But for us “realist Trekkies,” the Federation of TOS is a little too Leave It To Beaver with impulse engines; everything bad that happens in the 23rd century Pleasantville that is the USS Enterprise 1701 happens off-ship. That isn’t a realistic, attainable future to me; that is a fantasy.
Instead, there’s a certain catharsis in watching Star Trek tackle (and in some cases succumb to) the same problems that we face in post-20th century Earth. They tell us that the strife we face today doesn’t disappear with an anti-septic coat of Enterprise-beige paint, a tricorder, cotton/polyester uniforms, and a few warp nacelles. Instead, I prefer a darker Star Trek, one wherein there are real societal and institutionalized problems in the world, but also one in which humanity can overcome them.
Into Darkness is a movie that appeals to “realist Trekkies.” Sure, it’s a movie about Kirk and his crew exploring space; about the heartache that comes with loving a half-Vulcan hybrid; about phasers and space battles and things blowing up… but mostly, it’s a movie about terrorism. More specifically, it is a movie about 21st century, 9/11-style terrorism, and post-9/11 America.
Obviously, the film has its flaws (for example, gratuitous full-frontal near-nudity by the movie’s resident female love interest), but overall, I think Into Darkness should be judged for its strengths — it is a smart, insightful and nuanced political thriller that, despite being set several centuries into the future, is highly relevant to the world today.
Before the film came out, Trekkies good-naturedly lambasted the name “Into Darkness” — a title both vague and grammatically inaccurate. Yet, upon seeing the film, I can’t help but find the title apt. The movie isn’t just about journeying into the dark and terrifying environs of space, but about journeying into the darkness of the human soul, and confronting what our species is capable of doing for a cause — whether it is the political cause of saving a nation of genetically-advanced humans, or the personal cause of saving a child. Into Darkness explores what the Federation is willing to do — and what rights we are willing to sacrifice — in the name of fighting terrorism and the terrorist, Khan. And, Into Darkness gallantly depicts what Kirk is willing to do to save his crew.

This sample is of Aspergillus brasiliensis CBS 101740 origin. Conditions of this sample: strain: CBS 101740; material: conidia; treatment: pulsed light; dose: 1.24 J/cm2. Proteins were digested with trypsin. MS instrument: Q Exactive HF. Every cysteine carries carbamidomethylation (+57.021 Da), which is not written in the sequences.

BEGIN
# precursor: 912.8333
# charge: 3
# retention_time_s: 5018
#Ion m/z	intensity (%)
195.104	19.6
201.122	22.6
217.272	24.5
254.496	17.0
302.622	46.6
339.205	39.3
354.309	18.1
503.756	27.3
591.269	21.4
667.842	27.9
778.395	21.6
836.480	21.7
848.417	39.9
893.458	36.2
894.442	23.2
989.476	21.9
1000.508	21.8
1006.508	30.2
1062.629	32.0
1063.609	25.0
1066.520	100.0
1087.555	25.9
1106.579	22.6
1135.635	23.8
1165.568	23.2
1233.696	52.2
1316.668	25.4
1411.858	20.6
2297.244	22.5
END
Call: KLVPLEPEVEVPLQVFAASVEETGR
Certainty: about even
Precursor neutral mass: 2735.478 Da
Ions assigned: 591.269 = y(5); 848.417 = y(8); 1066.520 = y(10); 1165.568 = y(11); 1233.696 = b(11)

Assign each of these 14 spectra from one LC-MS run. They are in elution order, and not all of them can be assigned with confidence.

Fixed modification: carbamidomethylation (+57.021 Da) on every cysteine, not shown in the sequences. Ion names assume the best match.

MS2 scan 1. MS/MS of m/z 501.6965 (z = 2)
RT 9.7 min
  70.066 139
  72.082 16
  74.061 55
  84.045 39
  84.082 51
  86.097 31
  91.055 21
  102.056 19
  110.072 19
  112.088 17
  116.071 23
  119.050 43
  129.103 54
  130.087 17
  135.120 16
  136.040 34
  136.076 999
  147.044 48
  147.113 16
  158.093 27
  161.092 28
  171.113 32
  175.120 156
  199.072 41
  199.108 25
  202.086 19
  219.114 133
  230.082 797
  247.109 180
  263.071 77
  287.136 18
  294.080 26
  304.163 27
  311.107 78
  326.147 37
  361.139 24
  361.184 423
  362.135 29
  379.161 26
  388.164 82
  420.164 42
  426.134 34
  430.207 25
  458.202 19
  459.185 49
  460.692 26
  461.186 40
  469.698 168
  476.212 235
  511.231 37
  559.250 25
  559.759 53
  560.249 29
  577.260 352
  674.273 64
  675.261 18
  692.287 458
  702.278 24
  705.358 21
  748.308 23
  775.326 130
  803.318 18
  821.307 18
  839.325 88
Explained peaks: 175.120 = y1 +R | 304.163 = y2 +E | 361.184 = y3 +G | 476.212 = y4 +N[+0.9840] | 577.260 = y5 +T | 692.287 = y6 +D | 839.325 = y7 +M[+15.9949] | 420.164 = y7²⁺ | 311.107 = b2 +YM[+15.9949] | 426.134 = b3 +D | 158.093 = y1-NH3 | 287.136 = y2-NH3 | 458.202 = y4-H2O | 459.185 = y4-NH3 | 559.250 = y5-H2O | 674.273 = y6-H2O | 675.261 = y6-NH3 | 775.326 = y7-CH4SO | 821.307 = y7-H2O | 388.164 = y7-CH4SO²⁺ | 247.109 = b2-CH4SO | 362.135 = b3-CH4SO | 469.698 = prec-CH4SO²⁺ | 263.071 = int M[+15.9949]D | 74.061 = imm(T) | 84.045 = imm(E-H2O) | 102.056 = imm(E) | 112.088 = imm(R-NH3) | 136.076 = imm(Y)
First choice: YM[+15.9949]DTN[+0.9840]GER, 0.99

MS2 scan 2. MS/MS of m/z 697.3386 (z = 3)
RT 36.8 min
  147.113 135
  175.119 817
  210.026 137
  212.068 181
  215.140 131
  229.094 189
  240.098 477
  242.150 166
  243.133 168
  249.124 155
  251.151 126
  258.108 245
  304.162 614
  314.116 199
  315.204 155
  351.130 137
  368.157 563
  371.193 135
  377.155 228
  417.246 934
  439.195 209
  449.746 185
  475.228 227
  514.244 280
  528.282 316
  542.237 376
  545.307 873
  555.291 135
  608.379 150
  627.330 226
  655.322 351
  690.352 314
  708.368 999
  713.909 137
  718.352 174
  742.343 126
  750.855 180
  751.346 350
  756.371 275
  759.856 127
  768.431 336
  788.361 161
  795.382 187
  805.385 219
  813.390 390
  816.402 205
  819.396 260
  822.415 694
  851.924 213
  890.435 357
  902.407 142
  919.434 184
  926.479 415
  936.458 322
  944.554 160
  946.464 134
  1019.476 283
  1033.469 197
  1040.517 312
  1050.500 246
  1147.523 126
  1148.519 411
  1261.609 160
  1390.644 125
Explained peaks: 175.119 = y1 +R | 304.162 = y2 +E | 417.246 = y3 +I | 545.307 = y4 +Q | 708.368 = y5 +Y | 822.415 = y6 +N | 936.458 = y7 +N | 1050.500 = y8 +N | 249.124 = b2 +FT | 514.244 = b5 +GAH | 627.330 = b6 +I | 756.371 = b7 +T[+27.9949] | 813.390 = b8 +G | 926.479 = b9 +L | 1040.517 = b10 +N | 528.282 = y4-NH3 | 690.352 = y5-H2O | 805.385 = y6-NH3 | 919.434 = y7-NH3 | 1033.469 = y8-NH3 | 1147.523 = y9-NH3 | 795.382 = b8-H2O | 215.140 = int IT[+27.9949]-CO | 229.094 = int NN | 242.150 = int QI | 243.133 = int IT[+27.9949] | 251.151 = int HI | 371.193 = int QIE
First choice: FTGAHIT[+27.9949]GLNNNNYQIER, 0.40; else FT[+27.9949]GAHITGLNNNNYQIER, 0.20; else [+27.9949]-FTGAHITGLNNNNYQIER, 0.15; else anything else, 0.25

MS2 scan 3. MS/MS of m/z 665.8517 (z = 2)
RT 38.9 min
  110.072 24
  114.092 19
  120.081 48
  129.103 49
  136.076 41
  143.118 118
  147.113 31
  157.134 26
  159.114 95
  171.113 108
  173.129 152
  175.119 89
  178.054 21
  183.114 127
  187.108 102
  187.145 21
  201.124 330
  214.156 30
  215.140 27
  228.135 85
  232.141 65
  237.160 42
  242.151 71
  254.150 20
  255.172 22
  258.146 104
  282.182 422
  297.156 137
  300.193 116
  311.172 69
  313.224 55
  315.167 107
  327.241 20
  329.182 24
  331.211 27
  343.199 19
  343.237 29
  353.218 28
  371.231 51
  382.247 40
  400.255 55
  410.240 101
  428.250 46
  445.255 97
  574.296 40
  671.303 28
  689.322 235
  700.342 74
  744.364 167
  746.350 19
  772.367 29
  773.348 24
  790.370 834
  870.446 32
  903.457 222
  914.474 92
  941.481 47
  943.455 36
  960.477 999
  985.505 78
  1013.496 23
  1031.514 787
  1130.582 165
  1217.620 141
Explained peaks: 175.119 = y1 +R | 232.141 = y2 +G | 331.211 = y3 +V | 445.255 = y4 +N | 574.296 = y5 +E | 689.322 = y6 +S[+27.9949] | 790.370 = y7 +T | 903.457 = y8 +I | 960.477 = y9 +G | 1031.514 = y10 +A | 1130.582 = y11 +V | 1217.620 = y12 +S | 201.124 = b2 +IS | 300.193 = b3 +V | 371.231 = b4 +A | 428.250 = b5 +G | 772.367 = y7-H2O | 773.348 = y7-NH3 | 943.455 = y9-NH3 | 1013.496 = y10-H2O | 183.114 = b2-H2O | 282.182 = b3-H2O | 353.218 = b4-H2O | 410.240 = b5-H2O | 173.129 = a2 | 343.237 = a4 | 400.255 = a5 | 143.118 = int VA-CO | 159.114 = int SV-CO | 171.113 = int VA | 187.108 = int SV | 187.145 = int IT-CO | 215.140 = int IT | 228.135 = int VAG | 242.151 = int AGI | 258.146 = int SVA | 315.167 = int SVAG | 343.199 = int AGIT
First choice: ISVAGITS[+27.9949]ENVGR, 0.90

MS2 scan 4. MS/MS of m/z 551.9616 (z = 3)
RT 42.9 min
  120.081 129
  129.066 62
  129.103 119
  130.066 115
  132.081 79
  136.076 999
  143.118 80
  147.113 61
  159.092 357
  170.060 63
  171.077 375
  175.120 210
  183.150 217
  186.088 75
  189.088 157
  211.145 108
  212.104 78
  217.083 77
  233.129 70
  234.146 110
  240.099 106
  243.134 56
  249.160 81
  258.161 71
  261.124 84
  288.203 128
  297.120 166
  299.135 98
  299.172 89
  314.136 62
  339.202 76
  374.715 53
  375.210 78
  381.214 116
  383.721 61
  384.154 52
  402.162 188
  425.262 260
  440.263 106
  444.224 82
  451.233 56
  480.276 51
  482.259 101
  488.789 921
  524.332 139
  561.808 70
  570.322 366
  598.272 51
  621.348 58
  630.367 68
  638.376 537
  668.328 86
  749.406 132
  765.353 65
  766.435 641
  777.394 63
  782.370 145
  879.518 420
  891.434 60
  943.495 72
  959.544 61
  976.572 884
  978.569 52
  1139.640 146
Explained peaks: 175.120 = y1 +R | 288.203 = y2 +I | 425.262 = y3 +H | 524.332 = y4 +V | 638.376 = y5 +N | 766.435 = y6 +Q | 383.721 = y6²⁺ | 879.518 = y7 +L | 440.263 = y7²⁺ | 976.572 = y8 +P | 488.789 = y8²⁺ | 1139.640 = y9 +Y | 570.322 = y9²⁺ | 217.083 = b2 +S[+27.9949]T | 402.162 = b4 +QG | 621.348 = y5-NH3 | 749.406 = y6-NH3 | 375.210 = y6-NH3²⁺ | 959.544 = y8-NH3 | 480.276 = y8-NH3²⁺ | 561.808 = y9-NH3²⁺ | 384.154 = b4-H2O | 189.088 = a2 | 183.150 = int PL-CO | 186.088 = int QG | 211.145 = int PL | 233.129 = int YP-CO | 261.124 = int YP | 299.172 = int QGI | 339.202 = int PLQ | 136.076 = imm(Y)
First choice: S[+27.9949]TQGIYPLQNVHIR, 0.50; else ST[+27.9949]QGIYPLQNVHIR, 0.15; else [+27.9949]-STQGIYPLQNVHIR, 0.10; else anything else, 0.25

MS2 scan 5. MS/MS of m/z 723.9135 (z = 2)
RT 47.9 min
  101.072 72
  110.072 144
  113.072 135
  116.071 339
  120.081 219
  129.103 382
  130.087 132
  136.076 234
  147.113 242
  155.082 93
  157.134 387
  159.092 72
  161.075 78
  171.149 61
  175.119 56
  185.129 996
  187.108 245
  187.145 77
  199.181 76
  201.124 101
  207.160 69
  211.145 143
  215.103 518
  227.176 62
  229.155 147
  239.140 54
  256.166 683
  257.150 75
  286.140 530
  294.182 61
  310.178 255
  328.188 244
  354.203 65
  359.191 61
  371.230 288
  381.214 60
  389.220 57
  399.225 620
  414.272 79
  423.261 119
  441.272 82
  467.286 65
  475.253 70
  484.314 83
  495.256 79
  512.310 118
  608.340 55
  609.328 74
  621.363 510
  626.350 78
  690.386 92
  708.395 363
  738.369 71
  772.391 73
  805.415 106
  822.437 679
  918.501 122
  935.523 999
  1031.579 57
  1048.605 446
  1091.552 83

Into Darkness is an unsettling vision of the future, one in which access to a warp drive and a matter transporter hasn’t solved humanity’s enduring problems. And, while I understand why other Trekkies might not like this darker tone to the Trek universe, I actually prefer it. Into Darkness, DS9, Voyager, and Enterprise are pessimistic, even dystopic, interpretations of Roddenberry’s vision.
But they also remind us that social injustice, racism, war, and violence won’t disappear on their own; that we, as humans, are still responsible for our own actions and the injustices we might commit. The dark recesses of human nature won’t be saved by first contact with an alien species; the utopic future of Rodenberry’s inspiration is not an end goal but a constant struggle.
Gene Rodenberry’s Star Trek offers us a vision of what a better future for humanity might be. Darker Trek sagas, like the beautifully rendered, fast-paced and violent world of J.J. Abrams’ Trek reboot offers us more: a better future — imperfect perhaps — but forged by the collective blood and sweat out of the world we live in now. That’s a vision of the future — where we either sink into darkness or propel ourselves towards a brighter tomorrow, but we do it all together — that inspires me.
And, that doesn’t make me less of a Trekkie because of it.